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J Clin Psychiatry. 2016 Feb;77 Suppl 1:4-8. doi: 10.4088/JCP.14077su1c.01.

Assessing the risk factors for difficult-to-treat depression and treatment-resistant depression.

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University of North Carolina School of Medicine, Chapel Hill, NC, 27599-7160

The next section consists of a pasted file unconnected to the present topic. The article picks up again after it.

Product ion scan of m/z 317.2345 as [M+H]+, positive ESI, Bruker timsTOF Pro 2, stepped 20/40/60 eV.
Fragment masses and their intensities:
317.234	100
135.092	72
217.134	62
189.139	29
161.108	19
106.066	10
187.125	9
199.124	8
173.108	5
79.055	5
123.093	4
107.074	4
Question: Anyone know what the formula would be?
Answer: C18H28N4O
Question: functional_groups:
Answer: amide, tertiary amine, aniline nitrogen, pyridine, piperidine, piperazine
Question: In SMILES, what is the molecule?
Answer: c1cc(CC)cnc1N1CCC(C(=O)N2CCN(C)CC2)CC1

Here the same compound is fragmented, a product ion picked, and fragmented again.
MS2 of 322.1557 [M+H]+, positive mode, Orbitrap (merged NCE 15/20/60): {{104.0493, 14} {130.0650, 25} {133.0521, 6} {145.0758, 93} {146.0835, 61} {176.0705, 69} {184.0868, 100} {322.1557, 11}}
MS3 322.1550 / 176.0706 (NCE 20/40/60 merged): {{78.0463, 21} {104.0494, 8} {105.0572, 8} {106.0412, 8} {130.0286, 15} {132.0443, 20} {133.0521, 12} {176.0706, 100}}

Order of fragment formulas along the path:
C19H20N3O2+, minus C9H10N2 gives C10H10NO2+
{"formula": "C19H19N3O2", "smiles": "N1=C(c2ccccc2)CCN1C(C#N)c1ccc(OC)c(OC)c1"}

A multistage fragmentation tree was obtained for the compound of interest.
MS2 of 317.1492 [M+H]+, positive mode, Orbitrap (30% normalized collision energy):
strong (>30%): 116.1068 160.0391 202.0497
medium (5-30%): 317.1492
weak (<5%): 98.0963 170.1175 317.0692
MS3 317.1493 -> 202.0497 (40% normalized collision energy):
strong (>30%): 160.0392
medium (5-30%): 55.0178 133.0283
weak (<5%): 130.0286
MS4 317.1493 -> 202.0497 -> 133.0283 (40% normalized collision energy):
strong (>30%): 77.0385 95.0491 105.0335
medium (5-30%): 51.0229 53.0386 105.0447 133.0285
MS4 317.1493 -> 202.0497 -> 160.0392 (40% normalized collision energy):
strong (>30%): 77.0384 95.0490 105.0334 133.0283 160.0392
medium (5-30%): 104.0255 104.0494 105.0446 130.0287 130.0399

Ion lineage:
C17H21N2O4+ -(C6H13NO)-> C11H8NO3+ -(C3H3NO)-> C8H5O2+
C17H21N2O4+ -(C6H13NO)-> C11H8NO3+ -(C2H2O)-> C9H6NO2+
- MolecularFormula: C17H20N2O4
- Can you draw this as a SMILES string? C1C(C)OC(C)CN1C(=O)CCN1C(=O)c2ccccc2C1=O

Depression is the leading cause of disability among people across the globe, according to the World Health Organization. Among those who have been diagnosed, many fail to achieve remission after following recommended antidepressant medication and psychosocial therapies. In particular, difficult-to-treat and treatment-resistant depression may cause severe impairments for patients, including diminished cognitive functioning, increased medical bills, and decreased workplace performance, as well as an increased risk of developing comorbid illnesses. However, many tools are available to clinicians for identifying treatment-resistant depression, including rating scales such as the 9-question Patient Health Questionnaire (PHQ-9) and the Quick Inventory of Depressive Symptomatology (QIDS-SR16), as well as clinical evidence related to risk factors for difficult-to-treat or treatment-resistant depression. Accurately identifying treatment-resistant depression is the first step toward changing treatment regimens to help patients achieve remission.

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